3. Breathing-focus on the air coming in and out of the body or counting the inhalation and exhalation
  4. Mantra-the repetition of a word or phrase. Many Sanskrit mantras, including OM, but an everyday word, such as “love,” can be just as powerful. If saying it 108 times is overwhelming, start with 5 times.
  5. Moving-walking, bike riding, dancing, just make sure you do it in a safe place; you don’t want to be crossing streets while in a meditative state.
  6. Artwork-any kind of artwork works, even coloring can be meditation.
  7. A candle-the flicker of a candle holds the brain’s attention or brings it back if you’ve wondered off

Try a combination of styles too. Put on a CD of monks chanting or a guided meditation while you color or ride a stationary bike. Make it yours! Start with small increments and increase. Suppose you find that your attention wanders after 5 minutes, then set your timer for 4 and increase it. If even 5 minutes is too long, focus on taking 2-3 deep breaths and do this several times a day. We’ve all heard that we “shouldn’t” think or have thoughts during meditation. And like anything, the moment you’re told not to do something, that’s all we can do. Seeing that we don’t live in caves or on top of mountains, turning off the brain is not always easy. And sometimes, when we slow down, those big ideas or solutions come through. So don’t focus on “not thinking.” If a thought comes in, acknowledge it. Then let it go again. Please put it in a balloon, bubble, hot-air balloon, or even a cloud and watch it float away. If it persists, check-in, and see if it’s important. If it is, write it down and go back to meditation. If it isn’t, try picking one of the following to say to the thought:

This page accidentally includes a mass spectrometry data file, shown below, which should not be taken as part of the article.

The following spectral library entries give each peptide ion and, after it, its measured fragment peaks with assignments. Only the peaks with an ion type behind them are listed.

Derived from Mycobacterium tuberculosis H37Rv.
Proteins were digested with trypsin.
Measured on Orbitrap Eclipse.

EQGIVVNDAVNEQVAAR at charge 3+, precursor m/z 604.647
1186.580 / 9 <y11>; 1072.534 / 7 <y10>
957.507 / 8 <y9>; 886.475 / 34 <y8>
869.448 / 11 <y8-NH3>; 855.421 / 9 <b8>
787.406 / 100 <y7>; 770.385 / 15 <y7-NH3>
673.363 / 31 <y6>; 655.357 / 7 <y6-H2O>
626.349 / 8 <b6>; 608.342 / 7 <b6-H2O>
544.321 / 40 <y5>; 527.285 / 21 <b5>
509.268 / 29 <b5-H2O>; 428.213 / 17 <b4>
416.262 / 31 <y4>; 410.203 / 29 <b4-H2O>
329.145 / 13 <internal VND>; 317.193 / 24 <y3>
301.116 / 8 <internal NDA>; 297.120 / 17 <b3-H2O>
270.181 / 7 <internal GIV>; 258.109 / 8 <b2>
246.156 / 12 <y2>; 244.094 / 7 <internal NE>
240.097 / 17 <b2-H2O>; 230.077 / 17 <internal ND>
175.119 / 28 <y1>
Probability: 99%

So what?

Thank you

I love that (even if you really don’t; your mind can’t really argue with it)

Inhale the count of 4, exhale the count of 4,and repeat.

If you find yourself distracted with thoughts, bring yourself back to your breath, or try dropping into your heart space to bring yourself back to your center. Inhale for a count of 4, hold for 4, exhale for 4, and hold for 4. To drop into your heart space, imagine or visualize connecting to the beating of your heart. Both techniques help you reconnect with your body and the present moment. As with anything, be kind and patient with yourself. Some days will be easier than others. And just because you found the sweet spot of meditation yesterday does not guarantee you’ll find it again today. If you are having a tough day and get frustrated, you HAVE PERMISSION to stop. Try getting up, getting some water, stretching, what have you, and then trying it again. If you are still frustrated and have a hard time, stop for the day, and try again tomorrow.

Whatever you do, stick with it for the  21 days!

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Angie Loren
Angie Loren is an intuitive healer, medium, Reiki master teacher, and shamon practitioner. She is a co-creator of A Center for Transformative Growth in Highland, Indiana. Her soul’s purpose is to help guide others with their healing on all levels of their multidimensional selves, from akashic record cleansing and past life healing to angel card readings, energy healing, and soul retrievals. She has a BA in elementary education, an MS in psychology, and a doctorate in Spiritual Development. To learn more about Angie and her upcoming events, follow her on Facebook @ Butterflies And Light or visit butterfliesandlight.com.